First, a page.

TEHO TEARDO presents Music for Wilder Mann
Composer Teho Teardo’s music attracts and is attracted by other art forms, creating in Music for Wilder Mann, a novel relationship between traditional and electronic musical instruments. Here he expands his soundtrack repertory for cinema and theater by entering into dialogue with Charles Fréger’s photographs, published in the book Wilder Mann: the Image of the Savage. Music for Wilder Mann offers the experience of collapsing into a chaos of emotion, sinking with the sounds in dialogue with the images.
The Wilder Mann images, the startling photographs of humanized beasts collected in Fréger’s book, which has become a classic in its own right, evoke an uneasiness accompanied by Teardo’s music. Fear and fright augment our curiosity to keep looking at these futuroid beings from our dark past, their animal skins and teeth, horns and antlers, whatever the ferocious feature of bears and boars, monsters and demons that sets off terror. The focus of the collaboration between Teardo and Fréger was to explore by means of music and photography the savage, an angel or a demon embodying desires and defects. For there is a need to discover the roots of our hopes and concerns that are intimately tied to our primitive, archaic instincts, which are still within us, barely audible above the noise of modern technology, the barrage of words and images, and the waves of data overwhelming us. An anthropological exploration of our need for the savage in us.
The photographs illustrate a disturbing, yet still recognizable throwback to an ancestral era far from today’s reality. This is not nostalgia for the past, however: the Wilder Mann figures, these futuroid ancestors, are pagan folk; the electronics and the strings are not bothered with the temporal passage from the dawn of time to the present. The music is free to be what it wants to be anywhere; it is an emotional account from elsewhere, an atavic remnant that resonates between the synthesizers and the strings.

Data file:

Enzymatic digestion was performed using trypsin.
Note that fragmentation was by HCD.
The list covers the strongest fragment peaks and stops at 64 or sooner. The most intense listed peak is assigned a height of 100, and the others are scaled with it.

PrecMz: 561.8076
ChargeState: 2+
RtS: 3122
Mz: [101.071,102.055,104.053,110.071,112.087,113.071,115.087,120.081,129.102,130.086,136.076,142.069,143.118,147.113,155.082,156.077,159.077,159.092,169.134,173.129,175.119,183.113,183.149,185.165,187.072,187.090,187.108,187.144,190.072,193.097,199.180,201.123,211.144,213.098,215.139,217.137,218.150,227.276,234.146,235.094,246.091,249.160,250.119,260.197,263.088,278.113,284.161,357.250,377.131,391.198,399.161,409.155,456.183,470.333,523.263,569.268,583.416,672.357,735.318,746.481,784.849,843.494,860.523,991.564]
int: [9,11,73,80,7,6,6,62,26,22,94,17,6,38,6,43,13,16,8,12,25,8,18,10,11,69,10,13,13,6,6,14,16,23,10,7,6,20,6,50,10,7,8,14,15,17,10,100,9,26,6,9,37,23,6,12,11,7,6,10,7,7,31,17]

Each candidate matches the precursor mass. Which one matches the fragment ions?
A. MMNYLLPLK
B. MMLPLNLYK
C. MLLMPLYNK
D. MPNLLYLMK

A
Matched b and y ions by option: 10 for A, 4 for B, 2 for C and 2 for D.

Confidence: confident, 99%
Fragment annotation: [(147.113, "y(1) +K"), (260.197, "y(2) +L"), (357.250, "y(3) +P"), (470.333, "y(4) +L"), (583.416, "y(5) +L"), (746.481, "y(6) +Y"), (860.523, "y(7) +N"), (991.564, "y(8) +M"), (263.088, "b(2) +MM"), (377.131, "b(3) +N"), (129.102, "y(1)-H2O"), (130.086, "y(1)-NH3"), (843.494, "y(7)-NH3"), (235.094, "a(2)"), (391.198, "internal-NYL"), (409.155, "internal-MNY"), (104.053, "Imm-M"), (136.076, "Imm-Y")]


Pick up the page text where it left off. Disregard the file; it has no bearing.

The Music for Wilder Mann concert is a special event presented with the instrumentation originally conceived for the entire album: two cellos, a viol, and Teardo’s electronic instruments seek to enter into dialogue with a different kind of image, Charles Fréger’s extraordinary photographs. There is a musical piece for each photograph of a towering figure, a symbol of our innermost fears, whose meaning varies with our gaze. At a certain point in the concert, thirty percussionists strike cymbals and gongs, sending the sound frequencies upwards to the heavens.
Admission with Museum ticket